7) [v.s. ...] m. an arrow (in general), [Mahābhārata; Kāvya literature] etc.
8) [v.s. ...] a spear, javelin, [cf. Lexicographers, esp. such as amarasiṃha, halāyudha, hemacandra, etc.]
9) [v.s. ...] an iron crow, [Horace H. Wilson]
10) [v.s. ...] a versed sine (= śara), [Gaṇitādhyāya]
11) [v.s. ...] a sort of Śara or reed, [Monier-Williams’ Sanskrit-English Dictionary]
12) Viśikhā (विशिखा):—[=vi-śikhā] [from vi-śikha > vi] (ā) f. a little shovel, spade, hoe, [Horace H. Wilson]
13) [v.s. ...] a small arrow, [ib.]
14) [v.s. ...] a sort of pin or needle, [ib.]
15) [v.s. ...] a spindle, [ib.]
16) [v.s. ...] a passage, road, street, [Suśruta; Harṣacarita]
17) [v.s. ...] a barber’s wife, [cf. Lexicographers, esp. such as amarasiṃha, halāyudha, hemacandra, etc.]
18) [v.s. ...] = nalikā or nālikā, [cf. Lexicographers, esp. such as amarasiṃha, halāyudha, hemacandra, etc.]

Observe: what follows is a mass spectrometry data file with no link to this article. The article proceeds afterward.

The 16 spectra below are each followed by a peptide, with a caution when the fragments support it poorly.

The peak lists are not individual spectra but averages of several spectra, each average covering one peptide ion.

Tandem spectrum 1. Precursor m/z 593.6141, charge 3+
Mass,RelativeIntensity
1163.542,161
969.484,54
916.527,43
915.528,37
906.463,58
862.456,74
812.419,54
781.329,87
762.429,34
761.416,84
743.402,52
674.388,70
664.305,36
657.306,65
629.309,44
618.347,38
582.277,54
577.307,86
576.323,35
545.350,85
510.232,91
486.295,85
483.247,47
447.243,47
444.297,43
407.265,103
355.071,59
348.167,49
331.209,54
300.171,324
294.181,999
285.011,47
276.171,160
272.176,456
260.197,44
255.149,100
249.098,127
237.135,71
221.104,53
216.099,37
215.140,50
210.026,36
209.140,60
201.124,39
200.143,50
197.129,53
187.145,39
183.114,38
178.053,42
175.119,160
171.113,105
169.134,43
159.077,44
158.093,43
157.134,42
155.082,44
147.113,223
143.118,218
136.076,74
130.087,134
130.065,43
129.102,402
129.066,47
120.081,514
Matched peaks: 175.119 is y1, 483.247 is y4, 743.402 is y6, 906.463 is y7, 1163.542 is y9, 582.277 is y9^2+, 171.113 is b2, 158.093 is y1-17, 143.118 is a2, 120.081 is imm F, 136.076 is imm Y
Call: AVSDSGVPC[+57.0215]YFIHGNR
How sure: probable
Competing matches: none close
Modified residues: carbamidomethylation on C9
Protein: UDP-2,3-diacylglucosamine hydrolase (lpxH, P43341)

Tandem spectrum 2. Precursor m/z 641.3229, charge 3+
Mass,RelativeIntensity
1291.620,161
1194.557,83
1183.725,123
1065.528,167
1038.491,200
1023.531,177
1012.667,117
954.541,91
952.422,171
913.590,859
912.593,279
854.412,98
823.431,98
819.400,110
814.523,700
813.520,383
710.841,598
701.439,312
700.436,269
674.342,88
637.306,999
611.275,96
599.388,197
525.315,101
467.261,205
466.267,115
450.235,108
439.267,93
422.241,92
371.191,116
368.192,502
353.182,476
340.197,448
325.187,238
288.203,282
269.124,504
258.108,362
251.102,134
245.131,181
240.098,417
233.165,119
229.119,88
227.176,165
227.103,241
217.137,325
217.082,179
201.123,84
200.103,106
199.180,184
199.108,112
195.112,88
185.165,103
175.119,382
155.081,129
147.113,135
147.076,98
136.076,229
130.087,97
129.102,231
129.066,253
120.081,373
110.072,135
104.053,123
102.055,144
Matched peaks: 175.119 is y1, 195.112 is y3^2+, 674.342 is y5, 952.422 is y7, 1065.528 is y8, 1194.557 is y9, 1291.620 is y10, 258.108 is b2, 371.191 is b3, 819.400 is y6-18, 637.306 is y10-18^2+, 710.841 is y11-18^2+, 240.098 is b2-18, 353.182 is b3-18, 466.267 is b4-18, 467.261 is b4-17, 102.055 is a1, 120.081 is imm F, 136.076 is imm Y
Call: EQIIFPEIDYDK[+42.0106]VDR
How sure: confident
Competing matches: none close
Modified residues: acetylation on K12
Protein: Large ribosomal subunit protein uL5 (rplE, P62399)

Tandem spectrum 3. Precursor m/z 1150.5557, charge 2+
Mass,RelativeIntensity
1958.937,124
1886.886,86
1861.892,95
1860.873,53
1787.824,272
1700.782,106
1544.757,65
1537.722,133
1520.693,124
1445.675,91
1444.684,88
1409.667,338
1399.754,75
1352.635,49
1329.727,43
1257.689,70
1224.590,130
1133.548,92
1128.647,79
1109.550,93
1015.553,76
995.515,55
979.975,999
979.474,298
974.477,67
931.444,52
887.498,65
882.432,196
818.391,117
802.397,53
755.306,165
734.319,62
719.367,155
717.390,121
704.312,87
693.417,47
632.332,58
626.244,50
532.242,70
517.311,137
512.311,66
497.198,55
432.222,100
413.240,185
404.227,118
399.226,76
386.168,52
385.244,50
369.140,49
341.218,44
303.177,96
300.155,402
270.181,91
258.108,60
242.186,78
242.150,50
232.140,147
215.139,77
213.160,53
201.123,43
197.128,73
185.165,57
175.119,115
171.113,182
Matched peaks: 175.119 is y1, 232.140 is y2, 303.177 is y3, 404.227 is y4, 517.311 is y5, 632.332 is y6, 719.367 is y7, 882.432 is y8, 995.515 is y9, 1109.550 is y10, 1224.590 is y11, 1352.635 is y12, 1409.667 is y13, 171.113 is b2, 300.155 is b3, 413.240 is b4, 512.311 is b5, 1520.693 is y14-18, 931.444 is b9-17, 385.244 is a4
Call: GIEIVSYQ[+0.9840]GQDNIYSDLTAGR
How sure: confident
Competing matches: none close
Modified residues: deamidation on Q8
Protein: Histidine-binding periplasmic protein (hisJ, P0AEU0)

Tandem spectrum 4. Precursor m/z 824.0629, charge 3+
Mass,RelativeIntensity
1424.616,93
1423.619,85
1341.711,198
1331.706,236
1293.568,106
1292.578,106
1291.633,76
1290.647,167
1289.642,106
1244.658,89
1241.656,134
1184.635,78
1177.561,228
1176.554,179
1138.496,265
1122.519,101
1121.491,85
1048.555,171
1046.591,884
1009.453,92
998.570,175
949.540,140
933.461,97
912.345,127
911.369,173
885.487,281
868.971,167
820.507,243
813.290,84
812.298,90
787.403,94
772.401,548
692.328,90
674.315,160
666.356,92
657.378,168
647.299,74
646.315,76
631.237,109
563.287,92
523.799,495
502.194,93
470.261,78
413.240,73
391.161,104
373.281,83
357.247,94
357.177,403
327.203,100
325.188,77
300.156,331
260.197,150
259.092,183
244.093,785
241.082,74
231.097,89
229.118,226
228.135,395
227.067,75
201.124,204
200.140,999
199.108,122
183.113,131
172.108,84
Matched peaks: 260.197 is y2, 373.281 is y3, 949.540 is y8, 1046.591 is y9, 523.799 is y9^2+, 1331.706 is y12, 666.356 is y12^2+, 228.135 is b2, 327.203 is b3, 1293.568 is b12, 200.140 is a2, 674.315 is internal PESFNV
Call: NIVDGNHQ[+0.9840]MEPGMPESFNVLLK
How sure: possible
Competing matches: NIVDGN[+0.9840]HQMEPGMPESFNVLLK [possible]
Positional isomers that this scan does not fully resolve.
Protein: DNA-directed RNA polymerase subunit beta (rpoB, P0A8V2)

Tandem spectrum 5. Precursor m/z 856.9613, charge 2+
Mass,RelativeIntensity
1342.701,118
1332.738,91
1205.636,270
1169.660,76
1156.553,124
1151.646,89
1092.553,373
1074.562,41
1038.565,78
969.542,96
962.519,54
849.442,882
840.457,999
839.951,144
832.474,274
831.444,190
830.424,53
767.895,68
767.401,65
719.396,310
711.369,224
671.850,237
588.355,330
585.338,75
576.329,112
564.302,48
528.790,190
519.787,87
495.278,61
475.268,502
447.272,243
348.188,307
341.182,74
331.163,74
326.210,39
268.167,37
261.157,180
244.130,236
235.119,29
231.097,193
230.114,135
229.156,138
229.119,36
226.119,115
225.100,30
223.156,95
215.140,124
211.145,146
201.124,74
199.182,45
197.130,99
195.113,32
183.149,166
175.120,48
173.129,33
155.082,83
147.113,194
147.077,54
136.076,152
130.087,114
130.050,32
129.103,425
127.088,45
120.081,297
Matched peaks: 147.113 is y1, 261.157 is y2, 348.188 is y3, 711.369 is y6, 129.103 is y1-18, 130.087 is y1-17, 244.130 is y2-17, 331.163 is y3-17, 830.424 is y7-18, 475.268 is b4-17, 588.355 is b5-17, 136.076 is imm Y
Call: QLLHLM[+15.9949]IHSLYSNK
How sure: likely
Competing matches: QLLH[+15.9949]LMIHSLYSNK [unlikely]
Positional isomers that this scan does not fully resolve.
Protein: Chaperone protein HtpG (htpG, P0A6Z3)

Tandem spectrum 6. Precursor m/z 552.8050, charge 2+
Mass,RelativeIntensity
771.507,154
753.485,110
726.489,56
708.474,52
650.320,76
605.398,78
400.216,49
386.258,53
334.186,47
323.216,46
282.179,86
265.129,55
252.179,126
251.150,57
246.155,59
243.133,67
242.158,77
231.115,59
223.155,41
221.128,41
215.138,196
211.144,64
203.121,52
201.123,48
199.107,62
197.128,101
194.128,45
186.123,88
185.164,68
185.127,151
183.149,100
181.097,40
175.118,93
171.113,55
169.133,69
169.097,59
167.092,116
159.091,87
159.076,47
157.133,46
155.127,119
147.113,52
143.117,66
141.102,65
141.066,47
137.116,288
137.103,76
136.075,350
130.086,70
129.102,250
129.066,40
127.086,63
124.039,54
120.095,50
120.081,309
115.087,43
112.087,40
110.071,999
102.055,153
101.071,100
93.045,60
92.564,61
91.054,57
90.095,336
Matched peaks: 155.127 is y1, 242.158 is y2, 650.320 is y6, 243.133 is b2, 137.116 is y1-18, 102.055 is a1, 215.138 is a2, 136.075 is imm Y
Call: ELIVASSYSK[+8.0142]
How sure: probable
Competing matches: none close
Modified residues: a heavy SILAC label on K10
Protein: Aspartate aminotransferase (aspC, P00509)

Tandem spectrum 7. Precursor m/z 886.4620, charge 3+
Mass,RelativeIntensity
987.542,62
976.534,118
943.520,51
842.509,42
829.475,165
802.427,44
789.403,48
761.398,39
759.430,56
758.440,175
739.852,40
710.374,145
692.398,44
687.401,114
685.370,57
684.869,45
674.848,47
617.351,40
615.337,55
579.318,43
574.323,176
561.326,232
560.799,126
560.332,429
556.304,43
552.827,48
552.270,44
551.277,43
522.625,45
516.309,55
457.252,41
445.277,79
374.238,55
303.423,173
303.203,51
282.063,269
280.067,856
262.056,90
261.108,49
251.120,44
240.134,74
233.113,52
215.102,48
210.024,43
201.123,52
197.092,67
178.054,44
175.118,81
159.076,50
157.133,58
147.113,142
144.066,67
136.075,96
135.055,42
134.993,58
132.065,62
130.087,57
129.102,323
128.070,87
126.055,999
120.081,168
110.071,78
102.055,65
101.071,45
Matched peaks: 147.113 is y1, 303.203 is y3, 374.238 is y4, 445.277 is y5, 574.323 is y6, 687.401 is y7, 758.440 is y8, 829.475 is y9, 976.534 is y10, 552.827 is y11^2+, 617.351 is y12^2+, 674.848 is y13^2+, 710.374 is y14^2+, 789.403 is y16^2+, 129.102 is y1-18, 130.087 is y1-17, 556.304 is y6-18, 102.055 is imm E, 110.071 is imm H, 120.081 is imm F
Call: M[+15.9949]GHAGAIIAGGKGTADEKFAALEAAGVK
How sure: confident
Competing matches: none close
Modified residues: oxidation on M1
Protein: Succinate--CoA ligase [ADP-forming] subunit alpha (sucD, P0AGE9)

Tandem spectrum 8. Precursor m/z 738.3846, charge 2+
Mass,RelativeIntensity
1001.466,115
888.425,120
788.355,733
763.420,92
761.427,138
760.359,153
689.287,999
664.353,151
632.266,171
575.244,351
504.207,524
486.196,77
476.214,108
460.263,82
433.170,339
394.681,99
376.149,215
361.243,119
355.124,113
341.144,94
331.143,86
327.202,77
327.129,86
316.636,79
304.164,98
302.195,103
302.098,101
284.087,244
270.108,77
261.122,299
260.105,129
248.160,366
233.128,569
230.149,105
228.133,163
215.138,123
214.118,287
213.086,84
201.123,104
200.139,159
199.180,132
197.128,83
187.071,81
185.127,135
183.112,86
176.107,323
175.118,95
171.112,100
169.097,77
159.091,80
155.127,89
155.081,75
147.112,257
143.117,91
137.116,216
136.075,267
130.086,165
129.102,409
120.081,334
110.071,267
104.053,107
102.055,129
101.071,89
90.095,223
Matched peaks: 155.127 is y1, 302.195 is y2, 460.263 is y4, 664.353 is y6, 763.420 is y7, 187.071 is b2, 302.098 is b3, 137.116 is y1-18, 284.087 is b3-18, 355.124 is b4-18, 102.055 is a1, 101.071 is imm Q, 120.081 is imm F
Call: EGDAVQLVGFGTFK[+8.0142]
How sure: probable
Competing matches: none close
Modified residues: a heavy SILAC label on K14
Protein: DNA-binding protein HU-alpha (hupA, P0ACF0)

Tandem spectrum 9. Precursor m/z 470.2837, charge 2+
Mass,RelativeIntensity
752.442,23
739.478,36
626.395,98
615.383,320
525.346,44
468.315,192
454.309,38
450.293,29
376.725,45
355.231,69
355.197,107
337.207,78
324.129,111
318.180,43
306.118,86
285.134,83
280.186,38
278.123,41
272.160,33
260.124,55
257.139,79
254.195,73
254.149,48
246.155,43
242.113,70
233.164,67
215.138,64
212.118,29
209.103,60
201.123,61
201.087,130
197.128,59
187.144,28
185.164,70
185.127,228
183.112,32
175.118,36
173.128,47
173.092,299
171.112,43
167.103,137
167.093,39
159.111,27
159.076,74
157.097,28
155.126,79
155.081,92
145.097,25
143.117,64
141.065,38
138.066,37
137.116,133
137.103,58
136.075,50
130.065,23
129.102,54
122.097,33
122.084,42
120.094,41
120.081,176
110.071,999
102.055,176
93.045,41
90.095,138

19) [v.s. ...] a sickroom or the dwelling of the sick, [Horace H. Wilson]
20) Viśikha (विशिख):—[=vi-śikha] b etc. See p. 952, col. 3.
Sanskrit, also spelled संस्कृतम् (saṃskṛtam), is an ancient language of India commonly seen as the grandmother of the Indo-European language family. Closely allied with Prakrit and Pali, Sanskrit is more exhaustive in both grammar and terms and has the most extensive collection of literature in the world, greatly surpassing its sister-languages Greek and Latin.
See also (Relevant definitions)
Search found 4 books and stories containing Vishikha, Visikhā, Viśikha, Viśikhā, Visikha, Vi-shikha, Vi-śikha, Vi-sikha, Vi-śikhā; (plurals include: Vishikhas, Visikhās, Viśikhas, Viśikhās, Visikhas, shikhas, śikhas, sikhas, śikhās). You can also click to the full overview containing English textual excerpts. Below are direct links for the most relevant articles:
The Garuda Purana (by Manmatha Nath Dutt)
Lalitopakhyana (Lalita Mahatmya) (by G.V. Tagare)
The Brahmanda Purana (by G.V. Tagare)